Over the past few years many airlines and forwarders that have previously limited their activities to certain types of hard freight have developed a voracious appetite for perishables. At the same time, distances to market have stretched, with growers in South America now happy to send their produce to newly affluent consumers in China. To some extent, airlines have been able to use cold chain infrastructure and technology geared for pharmaceuticals in this segment, although the respective values of the commodities put some cold chain solutions out of reach of consumable perishables. But, the bars are shifting, requiring more tailored solutions.

 

Chris Connell, president of Los Angeles-based perishables specialist Commodity Forwarders, sees a need for packaging to explore new horizons. For the past two decades, this cargo has been shipped predominantly sheathed in bubble wrap with a cooling agent attached to the outside – a technique which has been by-and-large satisfactory. However, interest in more sophisticated solutions is rising, he notes. Citing increasingly tighter regulations for food safety as well as a commercial interest in extending shelf-life, he is convinced that this will intensify in the years ahead.

 

The emergence of new fabrics and materials opens the door to new packaging solutions, Connell states. “Let us look at different materials that were not around five years ago and see how they work with solar radiation and airflow.”

 

The development of Tyvek air cargo covers by DuPont Protection Technologies has been a significant step forward, he says. These covers offer protection against temperature excursions, physical hazards like rain and insects, condensation, and harmful gases and vapours. Their white micro-fibre exterior surface provides a reflective barrier to external solar gain, while the metallised inner surface presents a ‘low-e’ radiant barrier to help maintain core package temperatures.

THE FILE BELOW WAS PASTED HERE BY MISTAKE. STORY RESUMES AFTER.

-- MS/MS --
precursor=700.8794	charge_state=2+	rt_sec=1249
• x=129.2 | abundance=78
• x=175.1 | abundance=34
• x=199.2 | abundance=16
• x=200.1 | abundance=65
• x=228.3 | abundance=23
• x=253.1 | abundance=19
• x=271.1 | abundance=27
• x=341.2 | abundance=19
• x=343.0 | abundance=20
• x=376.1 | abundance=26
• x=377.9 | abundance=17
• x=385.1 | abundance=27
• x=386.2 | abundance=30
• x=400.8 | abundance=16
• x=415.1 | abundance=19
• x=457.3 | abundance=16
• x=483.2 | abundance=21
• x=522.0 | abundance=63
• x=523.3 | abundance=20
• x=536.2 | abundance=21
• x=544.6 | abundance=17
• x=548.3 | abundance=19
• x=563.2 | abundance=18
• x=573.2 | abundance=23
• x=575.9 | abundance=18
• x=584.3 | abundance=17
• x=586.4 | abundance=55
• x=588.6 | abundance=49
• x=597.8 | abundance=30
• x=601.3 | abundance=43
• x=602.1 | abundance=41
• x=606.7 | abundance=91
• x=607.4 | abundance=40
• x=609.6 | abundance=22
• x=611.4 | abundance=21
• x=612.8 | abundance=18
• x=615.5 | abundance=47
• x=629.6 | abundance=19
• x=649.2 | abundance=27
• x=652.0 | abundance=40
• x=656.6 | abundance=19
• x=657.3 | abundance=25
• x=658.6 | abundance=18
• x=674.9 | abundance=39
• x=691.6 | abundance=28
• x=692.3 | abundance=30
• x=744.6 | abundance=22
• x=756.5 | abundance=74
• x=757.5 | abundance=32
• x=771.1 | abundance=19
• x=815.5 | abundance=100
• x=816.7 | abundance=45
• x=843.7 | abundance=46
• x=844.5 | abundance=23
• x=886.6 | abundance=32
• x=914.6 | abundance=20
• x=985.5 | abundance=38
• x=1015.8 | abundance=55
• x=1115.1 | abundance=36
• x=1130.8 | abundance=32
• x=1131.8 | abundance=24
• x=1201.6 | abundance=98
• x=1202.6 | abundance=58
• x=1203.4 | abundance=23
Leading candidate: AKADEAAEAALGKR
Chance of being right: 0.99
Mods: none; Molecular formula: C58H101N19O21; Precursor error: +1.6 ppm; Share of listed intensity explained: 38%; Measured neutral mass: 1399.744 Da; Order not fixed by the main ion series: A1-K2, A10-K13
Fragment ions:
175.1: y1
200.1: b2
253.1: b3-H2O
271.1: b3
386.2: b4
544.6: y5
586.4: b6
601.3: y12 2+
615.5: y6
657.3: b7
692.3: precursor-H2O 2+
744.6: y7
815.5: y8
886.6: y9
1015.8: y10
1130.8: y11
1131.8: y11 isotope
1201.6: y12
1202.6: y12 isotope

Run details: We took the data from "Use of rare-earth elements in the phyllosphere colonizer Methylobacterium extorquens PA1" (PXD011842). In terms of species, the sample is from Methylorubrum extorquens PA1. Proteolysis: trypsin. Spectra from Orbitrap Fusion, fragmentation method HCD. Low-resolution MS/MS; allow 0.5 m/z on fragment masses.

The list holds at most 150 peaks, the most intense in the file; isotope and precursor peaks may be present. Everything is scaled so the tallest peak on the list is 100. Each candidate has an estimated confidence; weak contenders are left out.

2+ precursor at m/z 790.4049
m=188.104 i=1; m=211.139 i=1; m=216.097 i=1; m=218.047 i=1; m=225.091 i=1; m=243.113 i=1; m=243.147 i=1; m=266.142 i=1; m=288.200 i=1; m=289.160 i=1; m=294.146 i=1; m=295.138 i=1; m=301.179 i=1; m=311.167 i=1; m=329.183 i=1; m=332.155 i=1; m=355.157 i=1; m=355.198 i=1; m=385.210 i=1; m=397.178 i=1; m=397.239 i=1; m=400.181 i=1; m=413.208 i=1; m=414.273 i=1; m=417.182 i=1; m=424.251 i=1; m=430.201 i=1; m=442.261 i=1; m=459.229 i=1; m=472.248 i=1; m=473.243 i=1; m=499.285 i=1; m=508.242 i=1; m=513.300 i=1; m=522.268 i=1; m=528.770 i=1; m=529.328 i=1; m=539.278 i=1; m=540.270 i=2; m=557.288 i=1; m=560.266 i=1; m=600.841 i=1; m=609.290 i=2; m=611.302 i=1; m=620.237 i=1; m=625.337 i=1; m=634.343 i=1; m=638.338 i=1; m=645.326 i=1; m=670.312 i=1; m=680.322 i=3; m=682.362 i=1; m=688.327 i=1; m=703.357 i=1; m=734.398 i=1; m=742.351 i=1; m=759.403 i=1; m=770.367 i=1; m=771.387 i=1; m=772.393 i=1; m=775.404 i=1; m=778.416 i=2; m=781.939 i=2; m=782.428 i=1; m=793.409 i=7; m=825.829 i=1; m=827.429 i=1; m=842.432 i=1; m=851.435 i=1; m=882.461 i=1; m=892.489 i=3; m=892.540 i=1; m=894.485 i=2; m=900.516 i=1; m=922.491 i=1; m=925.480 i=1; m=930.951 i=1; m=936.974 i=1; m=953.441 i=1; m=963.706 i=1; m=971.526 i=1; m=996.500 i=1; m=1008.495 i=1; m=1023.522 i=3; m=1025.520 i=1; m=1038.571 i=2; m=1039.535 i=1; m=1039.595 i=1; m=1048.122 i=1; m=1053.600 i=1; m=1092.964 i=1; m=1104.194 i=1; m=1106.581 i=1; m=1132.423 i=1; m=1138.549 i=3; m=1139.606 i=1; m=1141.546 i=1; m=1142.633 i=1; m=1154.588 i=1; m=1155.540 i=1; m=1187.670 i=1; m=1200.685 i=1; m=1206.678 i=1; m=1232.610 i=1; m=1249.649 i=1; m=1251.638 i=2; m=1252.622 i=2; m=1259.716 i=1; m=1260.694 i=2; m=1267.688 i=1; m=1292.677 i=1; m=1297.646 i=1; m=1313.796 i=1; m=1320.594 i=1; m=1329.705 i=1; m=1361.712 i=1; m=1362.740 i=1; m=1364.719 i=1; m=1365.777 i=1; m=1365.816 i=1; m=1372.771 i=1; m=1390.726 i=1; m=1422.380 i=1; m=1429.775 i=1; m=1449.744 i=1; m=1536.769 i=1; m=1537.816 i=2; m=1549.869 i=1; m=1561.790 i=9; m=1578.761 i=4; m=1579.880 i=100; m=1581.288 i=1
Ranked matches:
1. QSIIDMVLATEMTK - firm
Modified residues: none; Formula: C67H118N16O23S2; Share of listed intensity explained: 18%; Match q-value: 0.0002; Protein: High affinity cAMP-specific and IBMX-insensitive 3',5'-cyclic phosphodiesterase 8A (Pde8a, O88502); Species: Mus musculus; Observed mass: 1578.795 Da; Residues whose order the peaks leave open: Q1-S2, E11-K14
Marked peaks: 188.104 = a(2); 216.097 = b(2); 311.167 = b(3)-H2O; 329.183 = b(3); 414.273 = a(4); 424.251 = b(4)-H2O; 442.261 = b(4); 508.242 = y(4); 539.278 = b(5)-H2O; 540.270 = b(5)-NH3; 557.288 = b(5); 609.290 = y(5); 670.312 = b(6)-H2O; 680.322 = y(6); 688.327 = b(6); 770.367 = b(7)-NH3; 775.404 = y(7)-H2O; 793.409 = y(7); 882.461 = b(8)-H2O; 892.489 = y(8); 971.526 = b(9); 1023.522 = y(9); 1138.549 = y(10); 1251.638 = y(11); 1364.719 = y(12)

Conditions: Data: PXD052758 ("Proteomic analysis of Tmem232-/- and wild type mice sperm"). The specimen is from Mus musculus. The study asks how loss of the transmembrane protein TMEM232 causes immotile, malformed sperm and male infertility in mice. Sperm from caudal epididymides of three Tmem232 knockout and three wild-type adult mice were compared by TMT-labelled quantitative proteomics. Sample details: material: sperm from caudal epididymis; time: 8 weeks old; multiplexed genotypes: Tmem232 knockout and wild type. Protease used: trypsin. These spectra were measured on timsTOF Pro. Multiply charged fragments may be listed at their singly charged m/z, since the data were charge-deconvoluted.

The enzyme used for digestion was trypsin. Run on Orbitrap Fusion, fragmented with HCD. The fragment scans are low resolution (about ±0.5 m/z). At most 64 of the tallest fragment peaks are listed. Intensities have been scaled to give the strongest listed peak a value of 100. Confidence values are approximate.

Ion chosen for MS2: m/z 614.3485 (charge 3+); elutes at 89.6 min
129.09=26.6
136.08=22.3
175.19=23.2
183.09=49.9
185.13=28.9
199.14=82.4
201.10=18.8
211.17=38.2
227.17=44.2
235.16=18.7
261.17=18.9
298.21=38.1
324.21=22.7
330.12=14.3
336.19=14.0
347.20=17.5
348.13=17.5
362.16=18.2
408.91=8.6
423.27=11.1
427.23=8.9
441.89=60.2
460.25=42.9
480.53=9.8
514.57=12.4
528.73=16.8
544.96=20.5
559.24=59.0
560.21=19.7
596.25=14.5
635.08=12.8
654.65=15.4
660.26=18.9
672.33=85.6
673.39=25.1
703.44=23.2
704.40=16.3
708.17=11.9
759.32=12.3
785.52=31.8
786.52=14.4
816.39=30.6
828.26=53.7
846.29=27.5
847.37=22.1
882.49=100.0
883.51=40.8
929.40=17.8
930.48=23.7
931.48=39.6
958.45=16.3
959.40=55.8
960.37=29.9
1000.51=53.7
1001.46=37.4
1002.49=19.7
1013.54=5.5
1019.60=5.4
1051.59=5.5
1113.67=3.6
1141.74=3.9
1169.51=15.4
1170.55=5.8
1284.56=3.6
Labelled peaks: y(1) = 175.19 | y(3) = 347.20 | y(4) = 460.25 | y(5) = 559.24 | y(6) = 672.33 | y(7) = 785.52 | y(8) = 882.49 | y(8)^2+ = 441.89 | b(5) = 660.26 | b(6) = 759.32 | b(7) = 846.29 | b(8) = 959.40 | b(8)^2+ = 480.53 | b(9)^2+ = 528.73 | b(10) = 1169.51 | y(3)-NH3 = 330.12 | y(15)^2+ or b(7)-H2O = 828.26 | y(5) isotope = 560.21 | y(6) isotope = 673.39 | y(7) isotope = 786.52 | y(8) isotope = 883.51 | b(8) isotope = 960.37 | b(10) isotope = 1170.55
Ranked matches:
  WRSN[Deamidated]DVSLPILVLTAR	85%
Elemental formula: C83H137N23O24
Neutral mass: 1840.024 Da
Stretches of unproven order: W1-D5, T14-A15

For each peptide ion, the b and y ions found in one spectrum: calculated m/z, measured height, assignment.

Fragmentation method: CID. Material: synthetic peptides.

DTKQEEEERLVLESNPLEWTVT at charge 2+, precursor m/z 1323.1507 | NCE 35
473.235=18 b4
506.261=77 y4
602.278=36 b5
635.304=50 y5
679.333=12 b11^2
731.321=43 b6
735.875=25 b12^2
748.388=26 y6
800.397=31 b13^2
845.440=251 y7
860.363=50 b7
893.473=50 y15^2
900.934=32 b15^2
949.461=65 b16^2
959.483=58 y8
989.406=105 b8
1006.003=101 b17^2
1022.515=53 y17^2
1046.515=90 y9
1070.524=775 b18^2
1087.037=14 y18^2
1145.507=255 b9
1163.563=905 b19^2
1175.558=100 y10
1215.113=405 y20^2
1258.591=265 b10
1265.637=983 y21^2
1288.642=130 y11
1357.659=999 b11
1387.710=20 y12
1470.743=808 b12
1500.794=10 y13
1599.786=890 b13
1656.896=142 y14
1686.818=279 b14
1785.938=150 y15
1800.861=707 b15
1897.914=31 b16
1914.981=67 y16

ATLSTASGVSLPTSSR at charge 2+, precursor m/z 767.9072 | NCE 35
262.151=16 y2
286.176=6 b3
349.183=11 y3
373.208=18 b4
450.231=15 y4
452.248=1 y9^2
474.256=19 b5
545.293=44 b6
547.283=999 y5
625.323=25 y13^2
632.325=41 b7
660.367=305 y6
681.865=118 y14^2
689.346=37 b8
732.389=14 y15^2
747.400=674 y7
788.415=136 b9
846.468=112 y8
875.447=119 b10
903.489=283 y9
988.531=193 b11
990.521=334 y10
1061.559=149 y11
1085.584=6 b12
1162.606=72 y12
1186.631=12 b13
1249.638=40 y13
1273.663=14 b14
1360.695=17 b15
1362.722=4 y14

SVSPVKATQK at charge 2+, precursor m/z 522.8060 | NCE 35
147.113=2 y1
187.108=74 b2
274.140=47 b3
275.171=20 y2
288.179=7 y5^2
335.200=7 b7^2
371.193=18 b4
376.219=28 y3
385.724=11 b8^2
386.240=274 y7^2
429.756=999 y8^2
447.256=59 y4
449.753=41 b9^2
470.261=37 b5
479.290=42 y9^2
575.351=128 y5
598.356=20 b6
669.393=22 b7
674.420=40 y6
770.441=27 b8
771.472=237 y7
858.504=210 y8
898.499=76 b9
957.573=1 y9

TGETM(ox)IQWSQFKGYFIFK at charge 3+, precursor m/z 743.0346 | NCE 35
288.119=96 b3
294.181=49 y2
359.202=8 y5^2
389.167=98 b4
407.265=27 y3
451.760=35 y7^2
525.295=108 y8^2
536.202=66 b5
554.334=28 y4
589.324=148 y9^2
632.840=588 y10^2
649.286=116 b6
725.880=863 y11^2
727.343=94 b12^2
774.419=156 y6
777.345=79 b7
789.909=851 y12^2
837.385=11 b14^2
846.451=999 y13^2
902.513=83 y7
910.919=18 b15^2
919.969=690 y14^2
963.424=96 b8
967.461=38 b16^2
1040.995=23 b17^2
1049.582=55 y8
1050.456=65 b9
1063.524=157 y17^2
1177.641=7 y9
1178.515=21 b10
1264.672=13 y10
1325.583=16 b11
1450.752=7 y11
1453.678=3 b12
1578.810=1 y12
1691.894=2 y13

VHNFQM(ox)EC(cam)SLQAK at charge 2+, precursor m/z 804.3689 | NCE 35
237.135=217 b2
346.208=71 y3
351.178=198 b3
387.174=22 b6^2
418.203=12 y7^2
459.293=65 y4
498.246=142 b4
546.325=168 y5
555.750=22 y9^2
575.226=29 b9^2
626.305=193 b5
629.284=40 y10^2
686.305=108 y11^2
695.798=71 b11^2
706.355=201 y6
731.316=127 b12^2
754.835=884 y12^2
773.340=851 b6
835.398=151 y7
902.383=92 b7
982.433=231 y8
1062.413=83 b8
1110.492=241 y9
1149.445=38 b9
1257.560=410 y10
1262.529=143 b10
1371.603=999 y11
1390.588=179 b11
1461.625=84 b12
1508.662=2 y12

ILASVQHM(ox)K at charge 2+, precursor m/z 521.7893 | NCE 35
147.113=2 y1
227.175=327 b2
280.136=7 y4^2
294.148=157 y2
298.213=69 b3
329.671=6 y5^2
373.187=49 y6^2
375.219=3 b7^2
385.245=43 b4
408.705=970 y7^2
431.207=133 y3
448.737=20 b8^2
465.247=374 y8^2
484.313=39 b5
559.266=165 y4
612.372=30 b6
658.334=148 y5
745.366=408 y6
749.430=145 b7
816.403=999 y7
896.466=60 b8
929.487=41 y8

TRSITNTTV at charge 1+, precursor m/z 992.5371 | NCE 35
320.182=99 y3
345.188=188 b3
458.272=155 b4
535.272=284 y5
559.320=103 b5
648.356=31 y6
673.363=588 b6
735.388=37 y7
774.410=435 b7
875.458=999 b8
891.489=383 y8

A growing number of airlines, such as Air Canada, are using them – chiefly for pharmaceuticals (for which the covers were originally developed) but also increasingly for perishables.

 

While this has raised the bar, Connell sees a need to take packaging one step further to better match the characteristics of different types of produce. What works well for asparagus may not be as suitable for some types of fruit. “We need to be commodity-specific,” he says.

 

Commodity Forwarders has been working together with Ernest Packaging Solutions, a California-based packaging specialist, to examine new possibilities. However, this process does not start with new fabrics and their amazing qualities, points out Larry French, Ernest’s supply chain consultant, research and development and cold chain logistics, who is also on the steering committee of the International Safe Transit Association. Instead, the focus is on the particular qualities and requirements of individual types of produce, he says, pointing to aspects like moisture content, response to change in atmospheric pressure, loss of humidity, convection and radiation. “Convection is a huge factor,” French says. Better control of the moisture content through the use of different materials would also make a considerable difference, he reckons.

 

Arguably, special packaging for some commodities could go as far as a modified atmospheric pressure system. “I have not seen one yet. I think it could be done,” he reflects. The solution should aim to maintain ambient temperature for at least 48 hours to allow for a slow customs clearance process and other hiccups, French says.

 

Technology and processes

The air cargo industry has often been blamed for a seemingly deep-seated reticence to venture forward beyond established routines, and a resistance to embrace up-to-date technology. Critics sometimes gleefully cite the glacial progress of Cargo 2000 or the slow proliferation of the e-air waybill (e-AWB), not to mention the broader e-freight initiative. Proponents of the e-AWB usually respond by pointing out the obstacles and by asserting that it has been slowly but surely gaining ground.

 

There are concerns, however, that the e-AWB, for all its merits, could prove a cul-de-sac. The worry is that it might entrench outdated processes by concentrating on a change of format, essentially substituting a paper trail with a paperless one. >>